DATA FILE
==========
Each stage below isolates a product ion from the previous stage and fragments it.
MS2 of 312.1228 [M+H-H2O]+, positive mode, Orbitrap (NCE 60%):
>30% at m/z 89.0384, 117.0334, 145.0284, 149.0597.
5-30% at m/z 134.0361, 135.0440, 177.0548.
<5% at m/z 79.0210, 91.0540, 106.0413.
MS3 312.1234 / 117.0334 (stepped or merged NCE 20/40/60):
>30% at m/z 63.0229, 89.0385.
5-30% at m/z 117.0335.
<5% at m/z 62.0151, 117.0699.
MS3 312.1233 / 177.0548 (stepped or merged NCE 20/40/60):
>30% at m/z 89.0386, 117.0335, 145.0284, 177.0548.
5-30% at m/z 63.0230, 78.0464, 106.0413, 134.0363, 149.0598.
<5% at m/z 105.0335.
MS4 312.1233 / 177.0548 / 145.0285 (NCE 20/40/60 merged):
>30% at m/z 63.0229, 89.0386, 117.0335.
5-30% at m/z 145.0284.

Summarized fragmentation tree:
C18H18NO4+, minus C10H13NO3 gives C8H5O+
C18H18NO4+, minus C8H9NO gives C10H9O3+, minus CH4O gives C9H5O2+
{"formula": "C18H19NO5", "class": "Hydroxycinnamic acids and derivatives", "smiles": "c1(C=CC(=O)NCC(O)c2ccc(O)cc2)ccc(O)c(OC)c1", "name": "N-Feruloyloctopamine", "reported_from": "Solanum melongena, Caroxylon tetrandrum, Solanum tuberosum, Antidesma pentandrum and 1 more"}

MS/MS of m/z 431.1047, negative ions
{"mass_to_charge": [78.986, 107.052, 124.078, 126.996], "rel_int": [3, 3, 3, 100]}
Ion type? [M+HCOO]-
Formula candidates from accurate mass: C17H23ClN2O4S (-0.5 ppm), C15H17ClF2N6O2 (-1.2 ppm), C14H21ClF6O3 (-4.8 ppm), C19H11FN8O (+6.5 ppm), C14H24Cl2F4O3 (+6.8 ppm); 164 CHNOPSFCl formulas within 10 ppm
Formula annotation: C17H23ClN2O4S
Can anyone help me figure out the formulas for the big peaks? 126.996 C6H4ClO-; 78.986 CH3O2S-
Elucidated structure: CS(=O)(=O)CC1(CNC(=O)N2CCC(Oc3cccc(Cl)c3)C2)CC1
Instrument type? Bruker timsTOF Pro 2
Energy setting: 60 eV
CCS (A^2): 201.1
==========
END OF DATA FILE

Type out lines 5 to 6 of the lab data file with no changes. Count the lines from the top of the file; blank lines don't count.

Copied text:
<5% at m/z 79.0210, 91.0540, 106.0413.
MS3 312.1234 / 117.0334 (stepped or merged NCE 20/40/60):